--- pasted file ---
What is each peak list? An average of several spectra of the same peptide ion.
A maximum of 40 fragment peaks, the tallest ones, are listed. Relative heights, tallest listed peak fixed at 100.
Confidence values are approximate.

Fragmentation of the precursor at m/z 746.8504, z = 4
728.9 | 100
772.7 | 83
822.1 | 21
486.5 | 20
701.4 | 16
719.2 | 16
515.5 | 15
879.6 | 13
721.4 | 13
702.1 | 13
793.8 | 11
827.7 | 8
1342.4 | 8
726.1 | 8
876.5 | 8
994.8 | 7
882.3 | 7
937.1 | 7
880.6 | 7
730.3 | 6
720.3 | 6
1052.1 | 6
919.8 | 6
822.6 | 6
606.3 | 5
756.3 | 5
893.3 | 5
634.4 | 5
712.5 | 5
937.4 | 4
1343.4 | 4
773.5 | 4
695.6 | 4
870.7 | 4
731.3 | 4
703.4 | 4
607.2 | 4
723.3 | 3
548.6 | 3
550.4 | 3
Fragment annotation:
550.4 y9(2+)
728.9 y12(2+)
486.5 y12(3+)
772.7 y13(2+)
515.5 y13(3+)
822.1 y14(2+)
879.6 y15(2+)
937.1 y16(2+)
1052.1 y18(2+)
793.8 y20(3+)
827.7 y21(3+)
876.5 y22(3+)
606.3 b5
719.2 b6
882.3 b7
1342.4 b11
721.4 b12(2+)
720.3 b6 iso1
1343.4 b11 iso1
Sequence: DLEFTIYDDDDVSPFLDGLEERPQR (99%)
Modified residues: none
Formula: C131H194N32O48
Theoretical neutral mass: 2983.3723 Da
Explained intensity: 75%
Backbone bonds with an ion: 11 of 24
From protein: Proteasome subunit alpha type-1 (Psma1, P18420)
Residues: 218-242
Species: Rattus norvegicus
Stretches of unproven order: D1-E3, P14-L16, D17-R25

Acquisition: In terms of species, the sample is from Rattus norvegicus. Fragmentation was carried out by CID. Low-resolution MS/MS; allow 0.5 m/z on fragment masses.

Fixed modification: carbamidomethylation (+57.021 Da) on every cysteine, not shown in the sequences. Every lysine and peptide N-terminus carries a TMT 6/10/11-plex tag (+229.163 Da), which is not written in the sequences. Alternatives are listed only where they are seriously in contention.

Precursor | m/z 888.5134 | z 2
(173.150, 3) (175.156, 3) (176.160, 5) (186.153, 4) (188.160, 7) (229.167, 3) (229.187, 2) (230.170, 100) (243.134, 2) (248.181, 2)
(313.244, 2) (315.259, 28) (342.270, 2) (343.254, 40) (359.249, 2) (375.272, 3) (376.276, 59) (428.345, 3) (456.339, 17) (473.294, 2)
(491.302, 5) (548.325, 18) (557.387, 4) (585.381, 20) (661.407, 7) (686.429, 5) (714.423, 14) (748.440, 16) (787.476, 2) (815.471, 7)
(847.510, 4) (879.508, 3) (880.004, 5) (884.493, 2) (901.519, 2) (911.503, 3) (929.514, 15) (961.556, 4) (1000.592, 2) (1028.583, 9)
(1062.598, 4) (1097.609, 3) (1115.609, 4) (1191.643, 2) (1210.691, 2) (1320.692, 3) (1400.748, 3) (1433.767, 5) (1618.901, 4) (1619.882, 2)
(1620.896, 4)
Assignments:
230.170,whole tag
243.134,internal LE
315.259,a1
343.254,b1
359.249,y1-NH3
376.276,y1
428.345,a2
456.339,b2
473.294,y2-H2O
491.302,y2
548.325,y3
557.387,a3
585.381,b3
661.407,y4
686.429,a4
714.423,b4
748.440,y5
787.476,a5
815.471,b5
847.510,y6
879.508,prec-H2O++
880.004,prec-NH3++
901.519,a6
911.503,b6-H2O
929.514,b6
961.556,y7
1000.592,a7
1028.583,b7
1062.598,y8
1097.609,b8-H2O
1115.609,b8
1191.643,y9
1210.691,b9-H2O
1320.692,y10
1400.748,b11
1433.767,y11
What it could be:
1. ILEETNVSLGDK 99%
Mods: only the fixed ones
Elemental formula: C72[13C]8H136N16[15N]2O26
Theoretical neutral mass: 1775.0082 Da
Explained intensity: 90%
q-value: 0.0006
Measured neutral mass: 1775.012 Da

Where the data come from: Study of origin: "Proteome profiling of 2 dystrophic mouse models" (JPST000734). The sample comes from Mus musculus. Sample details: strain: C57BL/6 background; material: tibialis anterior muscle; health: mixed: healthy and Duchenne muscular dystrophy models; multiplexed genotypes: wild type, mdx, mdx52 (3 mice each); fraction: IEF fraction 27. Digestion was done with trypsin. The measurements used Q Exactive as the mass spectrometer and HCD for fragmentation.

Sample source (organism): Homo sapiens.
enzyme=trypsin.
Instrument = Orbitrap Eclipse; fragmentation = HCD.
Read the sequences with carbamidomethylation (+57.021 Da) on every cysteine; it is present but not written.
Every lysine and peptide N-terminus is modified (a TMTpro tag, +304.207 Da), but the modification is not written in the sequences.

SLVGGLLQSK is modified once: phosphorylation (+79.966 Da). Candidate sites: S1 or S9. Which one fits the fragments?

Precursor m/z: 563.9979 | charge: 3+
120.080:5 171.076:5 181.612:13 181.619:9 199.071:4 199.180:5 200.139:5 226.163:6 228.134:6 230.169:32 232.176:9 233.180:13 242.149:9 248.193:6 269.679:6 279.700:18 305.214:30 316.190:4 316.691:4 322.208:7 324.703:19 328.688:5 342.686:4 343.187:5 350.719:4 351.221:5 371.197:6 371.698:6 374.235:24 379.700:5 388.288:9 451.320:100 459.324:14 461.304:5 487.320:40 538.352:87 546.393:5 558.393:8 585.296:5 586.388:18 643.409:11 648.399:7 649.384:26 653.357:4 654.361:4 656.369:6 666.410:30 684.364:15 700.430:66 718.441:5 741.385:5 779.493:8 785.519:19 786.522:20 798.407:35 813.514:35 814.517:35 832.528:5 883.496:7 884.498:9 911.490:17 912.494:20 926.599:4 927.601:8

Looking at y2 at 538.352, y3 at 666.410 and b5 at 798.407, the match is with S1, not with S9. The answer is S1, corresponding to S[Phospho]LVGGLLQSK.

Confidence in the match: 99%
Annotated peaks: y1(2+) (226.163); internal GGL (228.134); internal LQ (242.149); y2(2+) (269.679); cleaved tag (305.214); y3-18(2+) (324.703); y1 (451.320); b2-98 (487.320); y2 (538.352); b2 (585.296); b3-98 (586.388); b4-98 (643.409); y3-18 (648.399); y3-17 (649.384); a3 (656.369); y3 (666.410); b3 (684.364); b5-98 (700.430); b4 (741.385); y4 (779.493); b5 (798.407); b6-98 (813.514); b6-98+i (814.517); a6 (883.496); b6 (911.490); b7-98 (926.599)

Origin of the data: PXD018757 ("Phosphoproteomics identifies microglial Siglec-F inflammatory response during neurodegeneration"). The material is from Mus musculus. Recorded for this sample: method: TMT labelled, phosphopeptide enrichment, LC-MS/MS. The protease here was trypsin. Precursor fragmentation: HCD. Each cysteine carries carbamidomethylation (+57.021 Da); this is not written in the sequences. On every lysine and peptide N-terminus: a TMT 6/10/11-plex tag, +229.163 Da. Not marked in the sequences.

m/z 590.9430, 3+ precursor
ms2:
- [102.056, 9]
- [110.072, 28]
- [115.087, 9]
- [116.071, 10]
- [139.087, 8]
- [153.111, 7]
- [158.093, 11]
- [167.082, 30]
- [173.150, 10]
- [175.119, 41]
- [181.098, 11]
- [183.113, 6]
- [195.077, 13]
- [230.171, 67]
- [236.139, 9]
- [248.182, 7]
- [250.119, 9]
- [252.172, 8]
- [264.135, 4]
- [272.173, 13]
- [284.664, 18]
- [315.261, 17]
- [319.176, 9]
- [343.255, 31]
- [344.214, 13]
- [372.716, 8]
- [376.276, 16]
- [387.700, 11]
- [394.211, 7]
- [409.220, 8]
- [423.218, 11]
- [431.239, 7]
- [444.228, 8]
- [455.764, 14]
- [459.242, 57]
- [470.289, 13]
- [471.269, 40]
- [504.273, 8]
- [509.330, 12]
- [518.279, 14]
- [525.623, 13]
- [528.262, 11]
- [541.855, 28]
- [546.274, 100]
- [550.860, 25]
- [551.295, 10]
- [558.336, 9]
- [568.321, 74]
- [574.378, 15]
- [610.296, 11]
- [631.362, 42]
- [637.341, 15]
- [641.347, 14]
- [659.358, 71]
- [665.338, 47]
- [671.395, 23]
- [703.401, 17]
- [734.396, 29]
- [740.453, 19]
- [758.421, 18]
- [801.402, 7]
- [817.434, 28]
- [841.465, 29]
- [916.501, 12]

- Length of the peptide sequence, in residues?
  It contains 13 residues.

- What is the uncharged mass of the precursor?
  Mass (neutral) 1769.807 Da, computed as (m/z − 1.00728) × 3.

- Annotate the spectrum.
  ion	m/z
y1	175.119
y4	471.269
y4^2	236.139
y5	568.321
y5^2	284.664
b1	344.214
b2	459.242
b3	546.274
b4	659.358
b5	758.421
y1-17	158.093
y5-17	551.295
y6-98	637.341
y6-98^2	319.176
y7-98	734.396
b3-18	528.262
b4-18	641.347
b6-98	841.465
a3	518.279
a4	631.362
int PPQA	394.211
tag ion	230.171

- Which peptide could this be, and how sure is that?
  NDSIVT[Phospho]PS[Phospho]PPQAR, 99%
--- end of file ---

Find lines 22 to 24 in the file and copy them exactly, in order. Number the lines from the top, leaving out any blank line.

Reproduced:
937.1 | 7
880.6 | 7
730.3 | 6